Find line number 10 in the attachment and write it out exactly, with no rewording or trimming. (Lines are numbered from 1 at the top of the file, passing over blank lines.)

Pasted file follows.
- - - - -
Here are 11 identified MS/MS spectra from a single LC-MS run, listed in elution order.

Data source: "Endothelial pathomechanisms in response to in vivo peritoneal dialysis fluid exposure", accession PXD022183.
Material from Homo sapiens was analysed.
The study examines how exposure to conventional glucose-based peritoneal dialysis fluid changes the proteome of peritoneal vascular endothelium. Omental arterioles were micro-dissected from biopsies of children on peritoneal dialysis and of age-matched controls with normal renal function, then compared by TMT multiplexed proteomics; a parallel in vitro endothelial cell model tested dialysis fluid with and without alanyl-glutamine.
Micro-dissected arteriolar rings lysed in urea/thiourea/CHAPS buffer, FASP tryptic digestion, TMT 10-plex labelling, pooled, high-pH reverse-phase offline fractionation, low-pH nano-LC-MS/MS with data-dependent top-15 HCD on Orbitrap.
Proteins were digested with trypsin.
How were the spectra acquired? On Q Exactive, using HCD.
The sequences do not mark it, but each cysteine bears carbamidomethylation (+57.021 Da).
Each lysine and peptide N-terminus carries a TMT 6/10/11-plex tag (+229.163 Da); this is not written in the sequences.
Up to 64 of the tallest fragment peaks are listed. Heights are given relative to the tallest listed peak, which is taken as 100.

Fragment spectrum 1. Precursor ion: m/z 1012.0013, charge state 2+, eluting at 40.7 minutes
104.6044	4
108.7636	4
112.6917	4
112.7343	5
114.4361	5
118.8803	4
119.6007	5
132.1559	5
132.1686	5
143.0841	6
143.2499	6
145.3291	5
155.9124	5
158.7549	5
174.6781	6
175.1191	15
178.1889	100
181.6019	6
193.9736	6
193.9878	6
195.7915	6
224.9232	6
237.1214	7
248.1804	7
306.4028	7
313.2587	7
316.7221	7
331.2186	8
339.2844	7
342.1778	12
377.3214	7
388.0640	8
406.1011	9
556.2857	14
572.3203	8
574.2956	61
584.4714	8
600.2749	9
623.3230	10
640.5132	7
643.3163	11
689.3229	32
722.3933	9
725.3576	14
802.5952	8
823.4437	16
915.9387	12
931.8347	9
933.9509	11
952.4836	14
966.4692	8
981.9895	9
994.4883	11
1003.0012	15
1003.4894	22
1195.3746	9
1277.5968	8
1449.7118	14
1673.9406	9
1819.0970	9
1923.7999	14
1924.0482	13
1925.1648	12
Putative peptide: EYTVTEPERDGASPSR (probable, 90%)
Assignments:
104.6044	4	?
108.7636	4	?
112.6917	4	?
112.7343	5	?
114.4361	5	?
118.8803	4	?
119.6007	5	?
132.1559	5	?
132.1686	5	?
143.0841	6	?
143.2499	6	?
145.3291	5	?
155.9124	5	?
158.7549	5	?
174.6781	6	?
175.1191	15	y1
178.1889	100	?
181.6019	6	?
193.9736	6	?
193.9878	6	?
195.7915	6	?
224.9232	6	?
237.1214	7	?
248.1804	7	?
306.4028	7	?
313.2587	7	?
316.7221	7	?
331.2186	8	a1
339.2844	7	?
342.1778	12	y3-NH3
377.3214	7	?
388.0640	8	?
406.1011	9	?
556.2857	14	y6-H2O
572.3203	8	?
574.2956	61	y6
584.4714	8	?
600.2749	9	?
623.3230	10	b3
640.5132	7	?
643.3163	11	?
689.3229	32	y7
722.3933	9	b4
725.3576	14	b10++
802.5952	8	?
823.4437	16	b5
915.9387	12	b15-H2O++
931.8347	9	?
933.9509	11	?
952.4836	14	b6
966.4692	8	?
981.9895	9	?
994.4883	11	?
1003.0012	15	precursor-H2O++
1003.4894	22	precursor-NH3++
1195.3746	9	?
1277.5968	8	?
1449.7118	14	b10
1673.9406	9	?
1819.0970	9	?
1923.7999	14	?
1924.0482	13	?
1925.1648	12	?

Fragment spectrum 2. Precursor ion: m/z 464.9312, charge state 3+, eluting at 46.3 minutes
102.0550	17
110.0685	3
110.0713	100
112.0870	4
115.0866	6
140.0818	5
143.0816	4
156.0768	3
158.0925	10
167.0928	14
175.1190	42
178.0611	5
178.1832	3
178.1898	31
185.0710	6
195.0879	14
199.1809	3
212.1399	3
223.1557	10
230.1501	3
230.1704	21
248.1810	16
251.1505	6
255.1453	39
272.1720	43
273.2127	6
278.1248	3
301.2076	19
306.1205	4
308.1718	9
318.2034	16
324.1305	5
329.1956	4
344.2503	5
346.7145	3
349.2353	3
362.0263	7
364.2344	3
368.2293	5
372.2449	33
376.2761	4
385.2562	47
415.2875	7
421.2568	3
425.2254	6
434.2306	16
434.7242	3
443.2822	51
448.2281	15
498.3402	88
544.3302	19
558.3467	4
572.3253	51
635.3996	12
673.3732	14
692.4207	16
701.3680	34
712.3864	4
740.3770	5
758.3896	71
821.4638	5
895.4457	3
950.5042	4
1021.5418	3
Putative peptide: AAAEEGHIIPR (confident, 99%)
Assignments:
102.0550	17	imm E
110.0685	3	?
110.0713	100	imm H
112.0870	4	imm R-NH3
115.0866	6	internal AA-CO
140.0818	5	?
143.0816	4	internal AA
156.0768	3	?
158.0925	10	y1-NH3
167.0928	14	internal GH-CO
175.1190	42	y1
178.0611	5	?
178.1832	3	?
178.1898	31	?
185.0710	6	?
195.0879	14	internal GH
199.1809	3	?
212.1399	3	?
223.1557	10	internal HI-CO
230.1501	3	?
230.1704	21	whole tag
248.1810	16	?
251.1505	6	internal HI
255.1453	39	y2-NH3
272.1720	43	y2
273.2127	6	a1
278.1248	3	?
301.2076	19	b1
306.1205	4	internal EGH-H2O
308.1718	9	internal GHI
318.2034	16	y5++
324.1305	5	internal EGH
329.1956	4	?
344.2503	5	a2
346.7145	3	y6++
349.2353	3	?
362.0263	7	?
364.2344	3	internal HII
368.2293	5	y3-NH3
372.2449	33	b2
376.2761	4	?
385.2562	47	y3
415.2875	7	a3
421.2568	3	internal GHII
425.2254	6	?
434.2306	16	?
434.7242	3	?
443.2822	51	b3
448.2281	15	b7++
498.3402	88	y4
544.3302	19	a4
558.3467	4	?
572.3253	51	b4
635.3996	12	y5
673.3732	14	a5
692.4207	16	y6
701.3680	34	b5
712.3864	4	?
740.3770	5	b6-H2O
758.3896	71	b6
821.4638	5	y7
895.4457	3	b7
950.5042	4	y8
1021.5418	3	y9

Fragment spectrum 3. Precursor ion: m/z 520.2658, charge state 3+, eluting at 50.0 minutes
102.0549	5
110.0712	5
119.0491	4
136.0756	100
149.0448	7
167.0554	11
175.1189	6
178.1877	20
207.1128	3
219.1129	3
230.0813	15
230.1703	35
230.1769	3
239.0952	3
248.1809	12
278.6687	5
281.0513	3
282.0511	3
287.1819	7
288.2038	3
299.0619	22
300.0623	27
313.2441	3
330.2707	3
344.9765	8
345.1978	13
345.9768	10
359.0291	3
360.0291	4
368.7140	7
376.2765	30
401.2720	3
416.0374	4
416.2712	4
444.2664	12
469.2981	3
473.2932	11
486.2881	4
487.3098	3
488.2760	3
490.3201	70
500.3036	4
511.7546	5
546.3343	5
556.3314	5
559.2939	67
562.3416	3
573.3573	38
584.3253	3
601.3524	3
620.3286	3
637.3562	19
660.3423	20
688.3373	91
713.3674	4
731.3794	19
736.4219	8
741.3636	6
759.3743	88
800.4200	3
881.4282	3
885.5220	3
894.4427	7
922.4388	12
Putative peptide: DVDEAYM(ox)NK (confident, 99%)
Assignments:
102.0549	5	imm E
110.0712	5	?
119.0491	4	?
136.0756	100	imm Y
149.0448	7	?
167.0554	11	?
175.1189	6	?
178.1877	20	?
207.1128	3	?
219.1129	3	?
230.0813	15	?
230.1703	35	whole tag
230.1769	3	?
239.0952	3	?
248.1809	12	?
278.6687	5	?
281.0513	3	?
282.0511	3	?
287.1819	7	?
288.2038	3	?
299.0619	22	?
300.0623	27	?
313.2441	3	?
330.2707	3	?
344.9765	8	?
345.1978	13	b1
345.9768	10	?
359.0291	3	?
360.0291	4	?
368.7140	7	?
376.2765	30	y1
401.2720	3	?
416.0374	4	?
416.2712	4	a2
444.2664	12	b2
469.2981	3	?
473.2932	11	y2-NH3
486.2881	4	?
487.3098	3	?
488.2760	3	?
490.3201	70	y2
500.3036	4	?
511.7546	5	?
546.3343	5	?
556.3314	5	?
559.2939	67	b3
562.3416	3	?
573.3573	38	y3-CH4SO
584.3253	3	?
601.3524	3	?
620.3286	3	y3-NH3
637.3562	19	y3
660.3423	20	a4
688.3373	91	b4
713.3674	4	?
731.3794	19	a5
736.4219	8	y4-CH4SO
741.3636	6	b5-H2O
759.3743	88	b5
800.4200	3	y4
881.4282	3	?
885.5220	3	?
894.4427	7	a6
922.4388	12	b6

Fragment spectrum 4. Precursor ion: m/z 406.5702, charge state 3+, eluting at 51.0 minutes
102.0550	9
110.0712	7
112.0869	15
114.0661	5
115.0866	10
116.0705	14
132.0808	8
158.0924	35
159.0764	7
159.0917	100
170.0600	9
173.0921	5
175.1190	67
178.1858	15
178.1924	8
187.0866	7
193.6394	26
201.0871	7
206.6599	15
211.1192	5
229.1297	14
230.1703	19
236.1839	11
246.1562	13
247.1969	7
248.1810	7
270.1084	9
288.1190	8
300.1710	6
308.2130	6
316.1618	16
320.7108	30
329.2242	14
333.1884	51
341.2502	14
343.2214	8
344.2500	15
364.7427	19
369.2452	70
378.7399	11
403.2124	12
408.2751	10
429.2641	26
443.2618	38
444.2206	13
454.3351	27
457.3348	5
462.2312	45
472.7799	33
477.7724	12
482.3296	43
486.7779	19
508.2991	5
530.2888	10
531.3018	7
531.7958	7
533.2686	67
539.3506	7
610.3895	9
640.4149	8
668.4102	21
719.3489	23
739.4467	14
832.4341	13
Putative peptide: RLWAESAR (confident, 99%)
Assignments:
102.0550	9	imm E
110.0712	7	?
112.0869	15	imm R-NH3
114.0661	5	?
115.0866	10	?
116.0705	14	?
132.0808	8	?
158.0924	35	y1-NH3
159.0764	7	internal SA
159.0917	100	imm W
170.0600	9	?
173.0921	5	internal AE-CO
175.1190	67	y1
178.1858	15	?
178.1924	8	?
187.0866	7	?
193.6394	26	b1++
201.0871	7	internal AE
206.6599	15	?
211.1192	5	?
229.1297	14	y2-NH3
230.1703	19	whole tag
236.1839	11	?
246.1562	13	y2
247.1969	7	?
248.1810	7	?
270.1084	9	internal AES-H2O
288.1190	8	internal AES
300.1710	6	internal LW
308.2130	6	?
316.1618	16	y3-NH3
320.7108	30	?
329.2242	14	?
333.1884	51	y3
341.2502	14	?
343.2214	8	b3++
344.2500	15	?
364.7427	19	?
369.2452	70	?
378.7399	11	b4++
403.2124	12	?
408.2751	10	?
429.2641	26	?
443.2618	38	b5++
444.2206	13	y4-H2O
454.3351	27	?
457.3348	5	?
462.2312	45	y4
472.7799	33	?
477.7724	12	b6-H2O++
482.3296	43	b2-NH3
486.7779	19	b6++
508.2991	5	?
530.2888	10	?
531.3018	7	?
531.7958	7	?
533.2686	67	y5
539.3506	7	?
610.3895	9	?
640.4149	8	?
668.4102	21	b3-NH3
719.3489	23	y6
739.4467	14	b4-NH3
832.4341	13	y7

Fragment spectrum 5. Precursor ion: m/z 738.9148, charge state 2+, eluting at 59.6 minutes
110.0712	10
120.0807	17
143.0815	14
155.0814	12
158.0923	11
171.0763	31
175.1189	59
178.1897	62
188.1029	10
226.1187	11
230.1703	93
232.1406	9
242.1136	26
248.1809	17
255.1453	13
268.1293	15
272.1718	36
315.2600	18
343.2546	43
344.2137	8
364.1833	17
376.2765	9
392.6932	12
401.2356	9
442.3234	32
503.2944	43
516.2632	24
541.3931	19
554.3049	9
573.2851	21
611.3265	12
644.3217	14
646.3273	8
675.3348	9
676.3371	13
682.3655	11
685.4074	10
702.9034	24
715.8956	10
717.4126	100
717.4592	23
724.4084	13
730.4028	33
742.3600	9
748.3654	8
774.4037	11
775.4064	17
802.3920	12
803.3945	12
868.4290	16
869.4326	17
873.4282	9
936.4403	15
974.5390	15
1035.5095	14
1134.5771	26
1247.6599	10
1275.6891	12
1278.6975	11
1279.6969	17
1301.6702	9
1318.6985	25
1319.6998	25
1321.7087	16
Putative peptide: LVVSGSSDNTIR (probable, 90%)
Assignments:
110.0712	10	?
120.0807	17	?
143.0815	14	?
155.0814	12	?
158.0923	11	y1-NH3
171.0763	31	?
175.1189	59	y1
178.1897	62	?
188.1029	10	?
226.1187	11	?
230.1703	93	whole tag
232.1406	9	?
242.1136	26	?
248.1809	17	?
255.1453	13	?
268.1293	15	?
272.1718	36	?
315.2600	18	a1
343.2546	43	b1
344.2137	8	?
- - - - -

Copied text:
Up to 64 of the tallest fragment peaks are listed. Heights are given relative to the tallest listed peak, which is taken as 100.